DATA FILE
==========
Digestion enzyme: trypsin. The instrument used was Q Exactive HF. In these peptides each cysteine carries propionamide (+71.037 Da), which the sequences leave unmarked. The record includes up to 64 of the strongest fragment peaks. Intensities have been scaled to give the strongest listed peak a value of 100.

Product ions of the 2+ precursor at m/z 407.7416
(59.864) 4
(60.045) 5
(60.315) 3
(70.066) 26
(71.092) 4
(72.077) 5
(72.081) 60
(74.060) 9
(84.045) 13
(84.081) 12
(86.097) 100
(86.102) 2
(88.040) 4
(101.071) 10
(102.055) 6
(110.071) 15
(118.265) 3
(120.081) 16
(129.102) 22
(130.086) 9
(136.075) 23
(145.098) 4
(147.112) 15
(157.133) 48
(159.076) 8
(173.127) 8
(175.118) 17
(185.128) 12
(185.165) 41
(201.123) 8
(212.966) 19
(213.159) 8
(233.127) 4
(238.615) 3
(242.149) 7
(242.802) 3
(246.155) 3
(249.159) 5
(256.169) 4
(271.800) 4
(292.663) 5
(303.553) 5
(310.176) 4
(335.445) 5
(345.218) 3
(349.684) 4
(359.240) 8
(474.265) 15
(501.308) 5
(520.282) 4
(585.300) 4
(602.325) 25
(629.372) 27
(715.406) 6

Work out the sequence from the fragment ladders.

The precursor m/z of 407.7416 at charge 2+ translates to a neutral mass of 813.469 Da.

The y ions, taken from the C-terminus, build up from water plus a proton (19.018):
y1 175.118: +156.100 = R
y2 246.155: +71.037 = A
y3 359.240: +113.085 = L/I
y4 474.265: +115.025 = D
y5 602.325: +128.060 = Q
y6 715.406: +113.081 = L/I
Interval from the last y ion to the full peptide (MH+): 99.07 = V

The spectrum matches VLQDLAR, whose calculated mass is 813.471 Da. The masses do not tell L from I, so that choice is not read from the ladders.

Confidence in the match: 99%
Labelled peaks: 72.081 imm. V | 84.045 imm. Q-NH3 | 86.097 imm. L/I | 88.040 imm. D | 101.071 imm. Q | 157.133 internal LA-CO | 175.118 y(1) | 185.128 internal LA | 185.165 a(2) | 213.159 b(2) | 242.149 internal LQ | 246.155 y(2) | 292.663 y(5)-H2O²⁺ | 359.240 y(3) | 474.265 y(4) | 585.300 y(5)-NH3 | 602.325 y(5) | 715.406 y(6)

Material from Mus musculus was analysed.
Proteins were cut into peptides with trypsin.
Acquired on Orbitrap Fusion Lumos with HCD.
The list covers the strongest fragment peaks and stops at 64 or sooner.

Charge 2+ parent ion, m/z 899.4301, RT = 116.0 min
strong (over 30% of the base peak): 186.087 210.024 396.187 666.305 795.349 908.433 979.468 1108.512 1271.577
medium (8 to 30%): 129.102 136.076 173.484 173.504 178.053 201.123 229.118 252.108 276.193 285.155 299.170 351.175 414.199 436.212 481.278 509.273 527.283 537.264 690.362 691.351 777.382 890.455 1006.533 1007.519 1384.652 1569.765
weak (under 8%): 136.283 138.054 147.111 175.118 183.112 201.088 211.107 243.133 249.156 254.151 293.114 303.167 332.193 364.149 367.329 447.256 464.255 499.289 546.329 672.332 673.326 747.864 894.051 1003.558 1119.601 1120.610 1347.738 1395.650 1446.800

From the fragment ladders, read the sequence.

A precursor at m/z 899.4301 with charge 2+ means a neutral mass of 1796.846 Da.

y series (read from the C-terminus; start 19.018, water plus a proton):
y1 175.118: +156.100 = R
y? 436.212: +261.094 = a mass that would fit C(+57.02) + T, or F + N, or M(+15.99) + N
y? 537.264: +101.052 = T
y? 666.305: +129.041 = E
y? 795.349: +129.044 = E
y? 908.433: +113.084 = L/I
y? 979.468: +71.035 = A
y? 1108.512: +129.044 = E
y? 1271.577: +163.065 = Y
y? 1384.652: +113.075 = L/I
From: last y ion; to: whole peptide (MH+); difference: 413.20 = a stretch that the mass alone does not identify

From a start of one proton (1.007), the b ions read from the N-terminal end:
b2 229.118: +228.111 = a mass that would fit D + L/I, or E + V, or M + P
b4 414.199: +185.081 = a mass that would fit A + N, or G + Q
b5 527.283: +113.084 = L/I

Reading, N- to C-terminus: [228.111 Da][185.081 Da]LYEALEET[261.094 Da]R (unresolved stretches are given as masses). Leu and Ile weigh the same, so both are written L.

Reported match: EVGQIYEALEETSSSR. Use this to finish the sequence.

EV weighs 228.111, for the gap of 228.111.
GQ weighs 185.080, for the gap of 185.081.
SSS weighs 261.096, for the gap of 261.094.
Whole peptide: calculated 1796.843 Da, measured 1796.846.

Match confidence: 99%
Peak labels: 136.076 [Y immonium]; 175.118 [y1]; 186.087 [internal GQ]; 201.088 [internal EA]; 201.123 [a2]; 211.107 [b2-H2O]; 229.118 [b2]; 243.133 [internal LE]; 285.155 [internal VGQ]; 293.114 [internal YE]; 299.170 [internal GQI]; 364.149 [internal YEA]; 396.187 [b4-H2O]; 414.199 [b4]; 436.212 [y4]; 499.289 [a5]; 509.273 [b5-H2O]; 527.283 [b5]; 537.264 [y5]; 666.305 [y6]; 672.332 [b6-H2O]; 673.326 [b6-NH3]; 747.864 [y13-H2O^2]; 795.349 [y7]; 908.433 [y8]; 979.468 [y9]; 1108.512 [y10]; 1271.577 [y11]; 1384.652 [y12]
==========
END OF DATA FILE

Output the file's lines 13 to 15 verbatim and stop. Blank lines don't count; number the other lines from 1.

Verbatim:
(86.097) 100
(86.102) 2
(88.040) 4